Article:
That's why President Bush was on Wall Street Tuesday, appealing to investors to keep the faith by warning corporate executives to cease and desist from abusing the trust of their shareholders. Amid a rolling wave of accounting scandals, the President warned that "faith in the fundamental integrity of American business leaders is being undermined." Restoring that faith, he said, was fundamental to maintaining the American way of life: "All investment is an act of faith, and faith is earned by integrity," Bush said. "In the long run, there's no capitalism without conscience; there is no wealth without character."
[an error occurred while processing this directive]A stirring moral lecture, but critics lined up to pillory the limited enforcement measures Bush proposed to rectify the situation. Even his own party wants more; by Thursday the Senate was debating tougher proposals to protect investors, and Republican House Speaker Dennis Hastert endorsed those, rather than Bush's more limited remedies. Investors appeared unimpressed with either; the Dow lost nearly 700 points for the week, and closed Friday below 8,700.
Restoring the now-shaken faith of investors may take years. The "lure of heady profits" described by Bush in his speech is, in fact, the driving force of capitalism and it is entirely inseparable from the faith that undergirds all private investment. Reforms under discussion in Washington can address abuses; it remains to be seen whether the president's plea for conscience will eliminate excesses. (On this score the President's words are wishful rather than descriptive there's been plenty of capitalism without conscience, and character has never been a precondition for wealth.) But nothing Washington is able to do can address the question of excess in the stock market more specifically, the discrepancy between the price of equities and their potential to generate wealth as a share corporate profits. Analysts have warned for years that the market is dangerously overvalued. Fed Chairman Alan Greenspan warned in 1998 that its ascent was driven by "irrational exuberance," but that didn't stop stock prices skyrocketing.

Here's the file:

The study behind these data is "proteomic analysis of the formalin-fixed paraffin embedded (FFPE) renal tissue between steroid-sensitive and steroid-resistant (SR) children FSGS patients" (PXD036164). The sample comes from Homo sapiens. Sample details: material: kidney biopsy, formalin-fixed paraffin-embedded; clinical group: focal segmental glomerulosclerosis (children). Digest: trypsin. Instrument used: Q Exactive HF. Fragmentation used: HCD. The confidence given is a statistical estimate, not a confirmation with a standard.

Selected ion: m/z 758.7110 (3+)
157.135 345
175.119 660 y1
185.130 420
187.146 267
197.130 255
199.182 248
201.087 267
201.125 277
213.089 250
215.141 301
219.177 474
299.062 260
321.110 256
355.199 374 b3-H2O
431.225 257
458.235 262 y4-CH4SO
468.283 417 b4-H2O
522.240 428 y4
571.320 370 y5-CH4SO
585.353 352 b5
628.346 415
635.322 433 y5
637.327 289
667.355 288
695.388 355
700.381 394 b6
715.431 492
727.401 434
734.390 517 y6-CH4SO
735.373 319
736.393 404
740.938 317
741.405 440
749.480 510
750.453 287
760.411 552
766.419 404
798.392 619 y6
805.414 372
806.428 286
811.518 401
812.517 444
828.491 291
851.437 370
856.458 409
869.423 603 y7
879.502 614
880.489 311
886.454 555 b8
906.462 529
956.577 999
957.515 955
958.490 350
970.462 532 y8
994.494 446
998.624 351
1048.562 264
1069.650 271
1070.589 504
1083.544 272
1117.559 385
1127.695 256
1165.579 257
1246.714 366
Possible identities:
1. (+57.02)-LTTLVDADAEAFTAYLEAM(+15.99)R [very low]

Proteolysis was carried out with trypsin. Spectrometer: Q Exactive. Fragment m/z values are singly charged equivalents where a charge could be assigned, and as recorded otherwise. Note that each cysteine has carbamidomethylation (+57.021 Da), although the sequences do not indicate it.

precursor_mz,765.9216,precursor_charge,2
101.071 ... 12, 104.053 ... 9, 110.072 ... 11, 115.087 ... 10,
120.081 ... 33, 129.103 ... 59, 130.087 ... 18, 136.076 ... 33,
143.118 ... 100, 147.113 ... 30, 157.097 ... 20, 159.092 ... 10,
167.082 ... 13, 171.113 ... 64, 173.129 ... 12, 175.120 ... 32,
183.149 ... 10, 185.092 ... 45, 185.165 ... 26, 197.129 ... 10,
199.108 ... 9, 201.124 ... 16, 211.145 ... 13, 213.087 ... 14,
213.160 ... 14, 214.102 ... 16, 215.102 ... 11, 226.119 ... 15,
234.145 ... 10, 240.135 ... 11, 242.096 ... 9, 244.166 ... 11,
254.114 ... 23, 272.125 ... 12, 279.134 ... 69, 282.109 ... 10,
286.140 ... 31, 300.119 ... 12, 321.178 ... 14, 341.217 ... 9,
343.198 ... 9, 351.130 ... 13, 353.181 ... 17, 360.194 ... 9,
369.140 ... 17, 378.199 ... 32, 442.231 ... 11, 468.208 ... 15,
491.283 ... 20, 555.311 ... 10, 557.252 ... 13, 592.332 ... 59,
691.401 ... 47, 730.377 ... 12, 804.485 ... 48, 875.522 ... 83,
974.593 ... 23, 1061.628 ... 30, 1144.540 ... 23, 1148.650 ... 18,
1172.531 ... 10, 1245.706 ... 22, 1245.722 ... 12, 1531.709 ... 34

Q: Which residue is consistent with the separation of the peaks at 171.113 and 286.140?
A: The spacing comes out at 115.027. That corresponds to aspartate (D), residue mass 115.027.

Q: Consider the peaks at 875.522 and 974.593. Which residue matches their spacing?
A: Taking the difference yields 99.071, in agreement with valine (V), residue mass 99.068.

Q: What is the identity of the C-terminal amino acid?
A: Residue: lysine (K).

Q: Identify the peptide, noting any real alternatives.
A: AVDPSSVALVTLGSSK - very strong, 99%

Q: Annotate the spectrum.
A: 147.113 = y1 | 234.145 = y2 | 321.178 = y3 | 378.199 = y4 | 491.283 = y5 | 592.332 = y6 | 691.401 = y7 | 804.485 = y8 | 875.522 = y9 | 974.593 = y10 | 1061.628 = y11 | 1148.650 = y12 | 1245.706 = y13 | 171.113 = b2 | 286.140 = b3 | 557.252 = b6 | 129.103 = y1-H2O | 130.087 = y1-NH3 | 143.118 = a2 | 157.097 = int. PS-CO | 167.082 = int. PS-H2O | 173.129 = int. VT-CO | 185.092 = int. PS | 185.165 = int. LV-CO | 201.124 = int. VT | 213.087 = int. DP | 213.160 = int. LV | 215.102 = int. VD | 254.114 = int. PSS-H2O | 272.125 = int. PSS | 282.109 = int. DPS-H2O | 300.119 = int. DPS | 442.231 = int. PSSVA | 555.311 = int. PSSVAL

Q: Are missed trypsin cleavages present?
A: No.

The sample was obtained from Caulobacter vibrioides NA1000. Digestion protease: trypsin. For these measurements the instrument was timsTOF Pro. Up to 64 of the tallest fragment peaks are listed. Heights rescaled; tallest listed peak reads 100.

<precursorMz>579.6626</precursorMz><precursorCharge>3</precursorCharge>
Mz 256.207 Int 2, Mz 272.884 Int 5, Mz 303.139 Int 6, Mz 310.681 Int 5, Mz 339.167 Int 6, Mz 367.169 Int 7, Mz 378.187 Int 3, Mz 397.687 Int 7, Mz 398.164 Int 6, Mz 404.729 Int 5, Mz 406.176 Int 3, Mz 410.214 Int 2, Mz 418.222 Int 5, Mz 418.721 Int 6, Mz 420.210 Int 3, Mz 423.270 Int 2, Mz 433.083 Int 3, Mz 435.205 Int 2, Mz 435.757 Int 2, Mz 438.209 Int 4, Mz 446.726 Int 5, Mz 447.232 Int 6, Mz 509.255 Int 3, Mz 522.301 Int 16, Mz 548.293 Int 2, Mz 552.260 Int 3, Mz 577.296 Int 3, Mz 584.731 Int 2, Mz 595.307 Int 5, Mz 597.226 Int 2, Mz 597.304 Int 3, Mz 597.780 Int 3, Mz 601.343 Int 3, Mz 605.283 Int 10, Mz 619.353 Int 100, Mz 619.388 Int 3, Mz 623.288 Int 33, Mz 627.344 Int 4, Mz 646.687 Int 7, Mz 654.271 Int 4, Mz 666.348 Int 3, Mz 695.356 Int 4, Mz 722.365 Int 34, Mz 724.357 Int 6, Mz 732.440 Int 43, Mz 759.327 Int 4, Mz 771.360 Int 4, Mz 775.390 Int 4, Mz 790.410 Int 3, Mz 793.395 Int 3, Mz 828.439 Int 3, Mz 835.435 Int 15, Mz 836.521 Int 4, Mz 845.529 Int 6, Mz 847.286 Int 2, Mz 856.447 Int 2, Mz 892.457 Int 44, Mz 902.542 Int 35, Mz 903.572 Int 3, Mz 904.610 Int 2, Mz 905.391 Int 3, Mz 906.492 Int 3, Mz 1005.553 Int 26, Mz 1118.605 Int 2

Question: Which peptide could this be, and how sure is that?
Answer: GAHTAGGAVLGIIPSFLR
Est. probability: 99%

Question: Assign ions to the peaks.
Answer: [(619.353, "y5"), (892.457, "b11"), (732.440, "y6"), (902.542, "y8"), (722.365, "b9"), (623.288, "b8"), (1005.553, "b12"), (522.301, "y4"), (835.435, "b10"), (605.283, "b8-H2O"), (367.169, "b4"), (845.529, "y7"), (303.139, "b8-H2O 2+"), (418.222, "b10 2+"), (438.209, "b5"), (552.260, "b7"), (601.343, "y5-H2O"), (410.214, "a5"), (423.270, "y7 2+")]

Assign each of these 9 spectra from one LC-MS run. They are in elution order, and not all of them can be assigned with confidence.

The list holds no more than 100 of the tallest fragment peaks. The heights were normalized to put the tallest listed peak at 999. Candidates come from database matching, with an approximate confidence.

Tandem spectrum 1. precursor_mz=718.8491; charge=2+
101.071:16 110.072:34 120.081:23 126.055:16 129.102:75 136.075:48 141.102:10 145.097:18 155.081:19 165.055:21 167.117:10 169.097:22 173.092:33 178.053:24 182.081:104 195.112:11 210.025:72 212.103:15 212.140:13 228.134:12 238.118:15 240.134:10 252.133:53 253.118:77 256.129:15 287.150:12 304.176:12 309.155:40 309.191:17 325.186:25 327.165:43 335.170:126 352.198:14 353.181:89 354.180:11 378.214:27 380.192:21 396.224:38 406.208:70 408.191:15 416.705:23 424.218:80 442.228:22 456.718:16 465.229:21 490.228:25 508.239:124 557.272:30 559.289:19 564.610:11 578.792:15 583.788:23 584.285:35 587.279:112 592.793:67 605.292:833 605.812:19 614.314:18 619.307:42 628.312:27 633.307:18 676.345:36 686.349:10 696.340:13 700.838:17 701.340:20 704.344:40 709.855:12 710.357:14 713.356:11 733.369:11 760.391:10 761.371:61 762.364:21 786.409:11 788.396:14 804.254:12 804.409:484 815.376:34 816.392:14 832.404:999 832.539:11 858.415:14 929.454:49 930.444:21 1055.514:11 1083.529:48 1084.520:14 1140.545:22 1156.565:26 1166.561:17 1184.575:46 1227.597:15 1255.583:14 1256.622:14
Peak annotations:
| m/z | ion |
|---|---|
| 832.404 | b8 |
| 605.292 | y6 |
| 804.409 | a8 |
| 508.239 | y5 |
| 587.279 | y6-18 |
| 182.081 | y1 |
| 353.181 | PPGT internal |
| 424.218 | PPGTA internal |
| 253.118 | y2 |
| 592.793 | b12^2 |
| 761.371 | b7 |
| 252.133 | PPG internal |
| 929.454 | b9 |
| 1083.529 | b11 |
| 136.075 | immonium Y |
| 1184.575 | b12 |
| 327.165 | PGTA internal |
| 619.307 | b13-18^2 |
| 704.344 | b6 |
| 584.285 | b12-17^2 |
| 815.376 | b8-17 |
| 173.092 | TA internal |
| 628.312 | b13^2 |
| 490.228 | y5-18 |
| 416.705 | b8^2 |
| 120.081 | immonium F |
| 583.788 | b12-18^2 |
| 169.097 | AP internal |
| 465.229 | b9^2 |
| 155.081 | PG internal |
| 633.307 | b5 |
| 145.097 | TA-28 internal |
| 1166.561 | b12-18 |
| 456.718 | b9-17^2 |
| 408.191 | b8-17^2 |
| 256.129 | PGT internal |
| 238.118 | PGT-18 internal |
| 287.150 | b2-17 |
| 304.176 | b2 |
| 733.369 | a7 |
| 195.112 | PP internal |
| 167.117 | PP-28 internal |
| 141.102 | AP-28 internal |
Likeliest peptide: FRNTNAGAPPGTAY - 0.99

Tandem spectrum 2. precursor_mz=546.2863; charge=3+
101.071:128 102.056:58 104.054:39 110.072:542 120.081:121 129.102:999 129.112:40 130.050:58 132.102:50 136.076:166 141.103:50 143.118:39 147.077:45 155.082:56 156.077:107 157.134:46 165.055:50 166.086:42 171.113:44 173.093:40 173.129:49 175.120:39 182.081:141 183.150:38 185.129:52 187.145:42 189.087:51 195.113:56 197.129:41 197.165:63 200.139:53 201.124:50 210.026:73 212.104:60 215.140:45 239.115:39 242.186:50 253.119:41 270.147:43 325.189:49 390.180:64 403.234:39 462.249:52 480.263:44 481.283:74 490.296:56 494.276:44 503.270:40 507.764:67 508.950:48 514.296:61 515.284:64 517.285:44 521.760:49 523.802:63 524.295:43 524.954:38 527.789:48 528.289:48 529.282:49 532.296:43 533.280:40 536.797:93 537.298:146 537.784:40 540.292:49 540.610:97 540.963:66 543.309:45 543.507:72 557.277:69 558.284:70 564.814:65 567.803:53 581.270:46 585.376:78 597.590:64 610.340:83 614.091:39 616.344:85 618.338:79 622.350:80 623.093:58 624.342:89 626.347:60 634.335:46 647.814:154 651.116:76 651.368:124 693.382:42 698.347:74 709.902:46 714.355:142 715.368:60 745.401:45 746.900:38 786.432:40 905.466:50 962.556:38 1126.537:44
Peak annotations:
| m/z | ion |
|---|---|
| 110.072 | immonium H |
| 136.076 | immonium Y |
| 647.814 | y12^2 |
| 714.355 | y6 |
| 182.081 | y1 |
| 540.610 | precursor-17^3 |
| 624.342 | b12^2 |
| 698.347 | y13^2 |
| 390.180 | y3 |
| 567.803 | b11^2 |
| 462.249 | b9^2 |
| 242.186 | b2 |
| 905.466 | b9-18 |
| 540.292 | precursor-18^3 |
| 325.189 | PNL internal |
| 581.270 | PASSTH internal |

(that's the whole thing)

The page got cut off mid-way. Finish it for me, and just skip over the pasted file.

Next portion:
The prices of many of today's stocks are based not on their earnings, but on the perception that their potential earnings will make the equities themselves desirable commodities, whose price will keep rising as more investors make the same leap of faith. Value, in other words, is easily replaced by the perception (and in many cases the illusion) of value as the cause of a stock's rise. The stock market's heady ascent over the past five years was driven often by faith in the performance of equities on Wall Street rather than by faith in the potential of the companies to earn money on Main Street. Pyramid schemes are based on a not dissimilar psychology the consensual hallucination that everyone will win as long as everyone keeps buying in. And pyramid schemes always end in tears. Value is ultimately finite and tangible; there'd be no poverty if it could simply be willed into existence.
The corporate accounting scandals that have mounted steadily since last winter have revealed the extent to which many executives were prepared to go to keep the party going. But the performance of the market this week suggests that many investors may be questioning why they went along for the ride in the first place. And now the leaders of corporate and political America wriggle uncomfortably with the reality that their fate may be in the hands of the very investors some of them deceived.